by Richard Dyer
Cut, no. 16, 1977, pp. 18-21
Some of the first widely available images of homosexuality in our time were those provided by the American film noir. Given the dearth of alternative images, it is reasonable to suppose that these had an important influence on both public ideas about homosexuality and damagingly gay self-images. I know that as I grew up realizing I was gay, I used to identify with characters like Waldo in LAURA or Jo in A WALK ON THE WILD SIDE; they concretized and reinforced for me the negative feelings about myself that I'd picked up elsewhere in the culture. I know from work within the gay movement how widespread these images still are among gays and non-gays alike. It is important then to understand these images as one aspect of the armory of gay oppression and indeed of sexual oppression generally. How gays are represented is always part and parcel of the sexual ideology (1) of a culture and, as I hope my examination of film noir shows, indicates the complex, ambiguous ways in which heterosexual women and men are thought and felt about in that culture.
These images are found way beyond the film noir proper, in the thriller in general and in the representation of gays in all kinds of films. THE KILLING OF SISTER GEORGE, for instance, in the theater a comedy, became heavily noir in the film version, especially in the final seduction scene. And even films trying to be liberal towards gays, such as ADVISE AND CONSENT or THE DETECTIVE, when searching for a mode of representing gays and the gay life style end up by drawing largely on the mode set by film noir.
To understand what these images mean, we have to look at their formation within the film noir, which constitutes their most determinant context. Although much of the imagery can be traced back to elements outside film noir in literature and certain reaches of the gay subculture, it acquired its crucial meaning from the way it was inflected in the film noir — the role of gays in the films' plot structures, their association with aspects of the films' "world," and their characteristically noir filmic treatment. The form this article takes then is first an attempt to define and delineate the film noir, followed by a discussion of the role of gayness within it.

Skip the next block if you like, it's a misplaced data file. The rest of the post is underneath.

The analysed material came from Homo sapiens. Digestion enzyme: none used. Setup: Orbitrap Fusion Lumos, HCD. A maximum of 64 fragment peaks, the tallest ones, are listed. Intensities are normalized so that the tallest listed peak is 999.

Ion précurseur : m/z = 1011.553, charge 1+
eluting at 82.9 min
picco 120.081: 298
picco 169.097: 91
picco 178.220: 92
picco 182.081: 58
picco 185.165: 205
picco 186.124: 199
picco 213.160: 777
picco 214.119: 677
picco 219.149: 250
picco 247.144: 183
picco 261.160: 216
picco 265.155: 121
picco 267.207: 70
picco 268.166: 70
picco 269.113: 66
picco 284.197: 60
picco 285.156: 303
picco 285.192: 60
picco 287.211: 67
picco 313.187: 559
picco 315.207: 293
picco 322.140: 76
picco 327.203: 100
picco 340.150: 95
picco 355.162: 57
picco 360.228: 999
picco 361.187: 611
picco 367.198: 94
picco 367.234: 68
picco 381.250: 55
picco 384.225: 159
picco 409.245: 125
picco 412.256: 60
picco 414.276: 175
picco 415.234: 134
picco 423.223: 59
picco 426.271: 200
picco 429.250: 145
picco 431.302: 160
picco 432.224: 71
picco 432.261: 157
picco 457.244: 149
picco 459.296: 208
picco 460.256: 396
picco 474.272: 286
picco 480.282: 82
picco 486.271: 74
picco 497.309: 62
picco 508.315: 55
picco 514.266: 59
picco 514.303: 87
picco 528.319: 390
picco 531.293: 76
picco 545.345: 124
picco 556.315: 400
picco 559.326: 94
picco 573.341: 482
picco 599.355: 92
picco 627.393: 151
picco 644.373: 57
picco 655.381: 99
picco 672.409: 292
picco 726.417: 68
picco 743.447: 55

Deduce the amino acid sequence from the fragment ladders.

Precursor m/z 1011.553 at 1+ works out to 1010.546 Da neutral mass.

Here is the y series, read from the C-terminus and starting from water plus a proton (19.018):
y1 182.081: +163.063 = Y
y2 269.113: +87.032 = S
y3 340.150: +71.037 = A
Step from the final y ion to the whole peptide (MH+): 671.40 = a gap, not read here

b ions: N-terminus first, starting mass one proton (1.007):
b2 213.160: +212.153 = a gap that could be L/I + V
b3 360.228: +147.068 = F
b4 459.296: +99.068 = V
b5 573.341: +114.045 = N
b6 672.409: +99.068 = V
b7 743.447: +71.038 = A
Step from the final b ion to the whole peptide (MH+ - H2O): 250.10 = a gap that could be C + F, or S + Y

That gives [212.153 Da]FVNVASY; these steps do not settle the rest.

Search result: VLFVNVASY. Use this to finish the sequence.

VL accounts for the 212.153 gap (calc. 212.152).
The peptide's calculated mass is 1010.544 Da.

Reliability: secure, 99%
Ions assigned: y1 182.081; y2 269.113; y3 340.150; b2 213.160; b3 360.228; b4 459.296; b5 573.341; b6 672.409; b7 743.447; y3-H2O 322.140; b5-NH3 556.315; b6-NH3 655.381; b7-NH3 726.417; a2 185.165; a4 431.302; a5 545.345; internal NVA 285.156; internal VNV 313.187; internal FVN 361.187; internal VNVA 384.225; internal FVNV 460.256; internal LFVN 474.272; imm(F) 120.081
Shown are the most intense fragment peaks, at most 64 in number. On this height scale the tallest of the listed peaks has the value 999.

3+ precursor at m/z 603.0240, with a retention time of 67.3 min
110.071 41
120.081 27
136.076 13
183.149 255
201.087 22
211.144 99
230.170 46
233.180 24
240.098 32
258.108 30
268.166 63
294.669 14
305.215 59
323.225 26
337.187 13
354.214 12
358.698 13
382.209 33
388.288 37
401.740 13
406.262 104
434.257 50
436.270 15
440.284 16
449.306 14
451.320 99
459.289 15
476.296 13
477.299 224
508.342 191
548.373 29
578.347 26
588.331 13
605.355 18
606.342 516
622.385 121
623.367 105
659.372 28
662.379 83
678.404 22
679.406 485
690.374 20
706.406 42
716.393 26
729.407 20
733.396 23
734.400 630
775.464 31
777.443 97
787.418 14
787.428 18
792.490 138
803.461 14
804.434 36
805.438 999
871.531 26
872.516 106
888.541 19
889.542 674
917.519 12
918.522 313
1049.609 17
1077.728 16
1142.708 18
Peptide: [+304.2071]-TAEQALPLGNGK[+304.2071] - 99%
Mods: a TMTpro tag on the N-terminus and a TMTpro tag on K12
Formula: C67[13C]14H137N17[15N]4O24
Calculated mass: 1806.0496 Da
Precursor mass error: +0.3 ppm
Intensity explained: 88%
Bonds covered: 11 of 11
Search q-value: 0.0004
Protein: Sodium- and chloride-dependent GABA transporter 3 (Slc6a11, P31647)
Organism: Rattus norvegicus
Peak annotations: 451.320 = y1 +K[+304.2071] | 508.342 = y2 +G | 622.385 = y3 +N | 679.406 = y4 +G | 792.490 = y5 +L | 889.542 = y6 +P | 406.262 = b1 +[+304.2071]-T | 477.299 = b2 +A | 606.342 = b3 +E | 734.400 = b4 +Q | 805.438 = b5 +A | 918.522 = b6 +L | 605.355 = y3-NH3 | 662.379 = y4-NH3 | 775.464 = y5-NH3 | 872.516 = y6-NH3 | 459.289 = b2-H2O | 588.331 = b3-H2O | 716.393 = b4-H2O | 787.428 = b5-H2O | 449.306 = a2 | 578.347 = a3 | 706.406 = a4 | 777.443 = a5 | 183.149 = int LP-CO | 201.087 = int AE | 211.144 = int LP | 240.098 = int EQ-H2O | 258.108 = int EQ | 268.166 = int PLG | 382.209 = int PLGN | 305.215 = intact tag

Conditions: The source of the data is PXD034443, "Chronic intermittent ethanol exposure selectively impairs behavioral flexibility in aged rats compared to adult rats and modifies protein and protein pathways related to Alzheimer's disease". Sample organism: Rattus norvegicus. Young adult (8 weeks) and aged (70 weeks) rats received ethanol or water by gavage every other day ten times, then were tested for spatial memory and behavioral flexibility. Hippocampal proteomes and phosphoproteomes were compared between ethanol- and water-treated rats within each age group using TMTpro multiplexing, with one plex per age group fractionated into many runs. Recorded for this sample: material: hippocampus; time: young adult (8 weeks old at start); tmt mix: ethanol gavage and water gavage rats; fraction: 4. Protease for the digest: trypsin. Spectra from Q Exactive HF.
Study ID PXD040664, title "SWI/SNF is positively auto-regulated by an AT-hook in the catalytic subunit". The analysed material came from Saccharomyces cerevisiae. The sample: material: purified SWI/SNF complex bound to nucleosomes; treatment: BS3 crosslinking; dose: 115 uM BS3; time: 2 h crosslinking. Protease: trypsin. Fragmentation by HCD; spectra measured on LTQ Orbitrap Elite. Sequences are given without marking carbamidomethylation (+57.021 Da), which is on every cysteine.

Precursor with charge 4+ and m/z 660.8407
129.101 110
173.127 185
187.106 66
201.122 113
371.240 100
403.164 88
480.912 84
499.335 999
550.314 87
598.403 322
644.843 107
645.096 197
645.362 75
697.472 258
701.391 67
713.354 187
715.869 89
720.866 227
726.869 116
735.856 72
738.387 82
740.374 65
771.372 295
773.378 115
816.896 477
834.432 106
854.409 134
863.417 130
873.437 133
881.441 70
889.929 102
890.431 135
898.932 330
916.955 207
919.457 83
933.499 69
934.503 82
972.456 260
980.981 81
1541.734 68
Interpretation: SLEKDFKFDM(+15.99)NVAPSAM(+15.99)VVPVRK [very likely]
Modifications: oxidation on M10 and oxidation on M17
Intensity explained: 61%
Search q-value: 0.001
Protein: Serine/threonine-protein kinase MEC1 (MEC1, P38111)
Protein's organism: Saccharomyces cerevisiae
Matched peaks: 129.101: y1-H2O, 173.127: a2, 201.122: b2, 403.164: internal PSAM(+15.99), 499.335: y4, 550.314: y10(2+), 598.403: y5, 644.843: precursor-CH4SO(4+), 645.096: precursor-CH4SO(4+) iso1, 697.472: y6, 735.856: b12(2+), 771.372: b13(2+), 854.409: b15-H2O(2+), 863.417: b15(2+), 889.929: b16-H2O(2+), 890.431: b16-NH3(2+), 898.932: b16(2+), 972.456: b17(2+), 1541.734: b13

WHAT IS FILM NOIR?
There is quite a lot of disagreement about film noir, both over what kind of phenomenon it is (a genre? a mood? a style? a cycle?) and over what films are to be included in it. Paul Schrader's desire in his useful article to term it a "mood" is understandable, thereby emphasizing its affective quality and acknowledging how much "looser" it is as a film kind than the Western, the gangster thriller or the backstage musical. (2) Yet if its characteristic mood or feel" is what is most important about it, this is nonetheless a highly specific quality and not just some generalized pessimism or Angst which one can find in an enormous range of films. Moreover, a mood is not something that is poured over a film or injected into it but is carried by identifiable aesthetic features. It seems to me that there are such features at the levels of structure, iconography and visual style that recur from film noir to film noir and thereby identify it as a discrete film kind, and that just such an observable continuity in a batch of films is what makes that batch a genre.
What does make film noir different from most other film genres is its history. As a continuous run of films, it lasted only from 1941 (THE MALTESE FALCON) to 1955 (KISS ME DEADLY). Elements of its generic features can of course be traced back to earlier films or film types (e.g., Warner Brothers' gangster films, German expressionism, French poetic realism, etc.), but it is the specific conjunction of all the aesthetic features that characterizes the genre as a genre. After 1955 there have been films that have worked within the noir conventions — stragglers like A WALK ON THE WILD SIDE, reworkings like P.J. (British title: A NEW FACE IN HELL) and GUNN, self-conscious nostalgia/parody films like CHINATOWN, THE LONG GOODBYE and FAREWELL MY LOVELY. I have included the later films in my discussion of the role of gayness in film noir, partly because they make explicit what had to be implicit or marginal in the earlier films. However, in this section I have restricted discussion to the main period, since exactly what counts from later periods is controversial. (I have, in fact, tested all the later examples referred to subsequently against the model derived from the main period, but you'll have to take my word for it that they do fit; it took up too much space to lay out all the evidence here).